Today, poverty is no longer a problem restricted to some particular countries. The world agenda is dominated by children who make their living on streets collecting trash, who spend freezing nights out on the streets and have dangerous jobs in return for which they receive little money, risking their lives. So, much of the world is not safe from the child deaths stemming from malnutrition and other poverty-linked problems.
Statistics on poverty and on street children alone reveal the serious dimensions of the situation.
In 1982, UNESCO reported 200,000 street children in Istanbul, 10,000 in Bogota, and 2 million in Rio de Janeiro. In Africa, this figure is estimated to be 5 million and is steadily increasing. Civic dislocations and wars, scarcity, AIDS and rapid urbanisation are factors increasing the number of street children. Around the world, 30 to 70 million street children are homeless on any given night. 
In America, the number of children living in poverty tripled in only two decades. In 1989 one of every six children in America were officially recognised to live in very poor conditions. In 1993, one in every five children younger than 6 years old was living in very poor conditions é more than 5 million children. In 1994, one of every four children under three years old was estimated to be living on the breadline. In 1980, this figure increased from 1.8 million to 2.3 million.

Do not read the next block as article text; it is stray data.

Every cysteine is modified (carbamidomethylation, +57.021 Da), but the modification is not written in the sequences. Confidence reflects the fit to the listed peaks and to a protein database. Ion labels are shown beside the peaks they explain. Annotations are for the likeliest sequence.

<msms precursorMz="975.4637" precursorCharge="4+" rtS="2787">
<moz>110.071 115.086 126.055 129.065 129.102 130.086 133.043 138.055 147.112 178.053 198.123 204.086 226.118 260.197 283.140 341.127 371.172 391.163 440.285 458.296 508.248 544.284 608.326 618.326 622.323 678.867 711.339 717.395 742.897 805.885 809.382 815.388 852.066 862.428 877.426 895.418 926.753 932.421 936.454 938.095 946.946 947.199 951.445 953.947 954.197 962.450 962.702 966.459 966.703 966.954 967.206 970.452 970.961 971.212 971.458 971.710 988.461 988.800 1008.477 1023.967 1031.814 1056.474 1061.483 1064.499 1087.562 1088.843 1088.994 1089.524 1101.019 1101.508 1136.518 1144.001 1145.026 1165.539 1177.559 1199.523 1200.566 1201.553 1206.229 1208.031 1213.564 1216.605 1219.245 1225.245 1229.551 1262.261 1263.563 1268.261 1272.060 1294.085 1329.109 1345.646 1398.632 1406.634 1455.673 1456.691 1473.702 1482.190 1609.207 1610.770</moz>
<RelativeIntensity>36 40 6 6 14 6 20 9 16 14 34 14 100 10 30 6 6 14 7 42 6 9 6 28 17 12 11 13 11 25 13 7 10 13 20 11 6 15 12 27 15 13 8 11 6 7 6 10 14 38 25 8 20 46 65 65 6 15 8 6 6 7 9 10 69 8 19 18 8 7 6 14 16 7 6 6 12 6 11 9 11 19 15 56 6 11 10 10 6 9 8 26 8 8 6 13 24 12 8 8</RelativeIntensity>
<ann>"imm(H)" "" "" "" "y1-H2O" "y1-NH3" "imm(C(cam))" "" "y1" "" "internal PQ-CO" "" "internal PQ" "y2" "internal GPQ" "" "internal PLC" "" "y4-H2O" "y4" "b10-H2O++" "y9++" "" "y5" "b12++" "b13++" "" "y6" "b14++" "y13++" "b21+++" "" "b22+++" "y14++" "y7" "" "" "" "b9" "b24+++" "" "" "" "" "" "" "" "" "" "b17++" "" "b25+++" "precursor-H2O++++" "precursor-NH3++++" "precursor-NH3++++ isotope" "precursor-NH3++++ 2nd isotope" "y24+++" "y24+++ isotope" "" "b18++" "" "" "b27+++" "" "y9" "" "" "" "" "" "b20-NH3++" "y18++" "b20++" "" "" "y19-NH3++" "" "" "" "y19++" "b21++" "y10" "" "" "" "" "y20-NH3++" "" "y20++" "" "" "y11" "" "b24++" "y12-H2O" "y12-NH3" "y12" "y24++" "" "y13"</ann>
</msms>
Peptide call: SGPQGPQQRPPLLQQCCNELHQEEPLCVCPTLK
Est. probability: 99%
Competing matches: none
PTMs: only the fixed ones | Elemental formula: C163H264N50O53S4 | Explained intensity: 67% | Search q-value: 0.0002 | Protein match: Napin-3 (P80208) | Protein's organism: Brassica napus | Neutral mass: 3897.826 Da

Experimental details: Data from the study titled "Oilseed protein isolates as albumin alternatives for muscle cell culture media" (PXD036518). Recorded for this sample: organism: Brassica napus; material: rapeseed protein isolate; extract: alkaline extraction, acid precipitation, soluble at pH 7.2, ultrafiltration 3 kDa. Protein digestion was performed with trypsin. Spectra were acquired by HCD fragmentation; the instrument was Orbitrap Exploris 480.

As the statistics above suggest, even the developed world is not immune from poverty. The unemployment from economic depressions and inadequacy of social security systems are, by and large, responsible for this poverty.
The values of the Qur’an and the Sunnah, however, demand the protection of the poor and the needy. There are many hadith of Allah’s Messenger, the Prophet Muhammad (saas) that bid the believers to protect the poor. One of them reads thus:
Love the poor and be near to them. If you love them, Allah will love you. If you take care of them, Allah will take care of you. If you clothe them, Allah will clothe you. If you feed them, Allah will feed you. Allah will be generous to you if you are generous. 
One of the important consequences of world poverty is the refugee problem. Hope for better job opportunities or better living standards or struggle and scarcity have produced mass displacements, thereby causing serious conflicts between countries.
The flow of refugees from third world countries was initially favoured by many host countries, and was originally arranged through high-level international treaties in order to provide a cheap supply of labour to the west. The low wages paid to foreign workers and their readiness to work under difficult conditions accounted for this ready acceptance. Indeed for long, foreign workers contributed enormously to the economies of these countries, but in time, as these countries attained economic stability and welfare, they no longer required the foreign workforce and tended to employ their own citizens.
Malaysia, for instance, forced veteran foreign workers within her borders to leave. These people, who arrived in Malaysia with the hope of a better life, had to return to their home countries after years of service.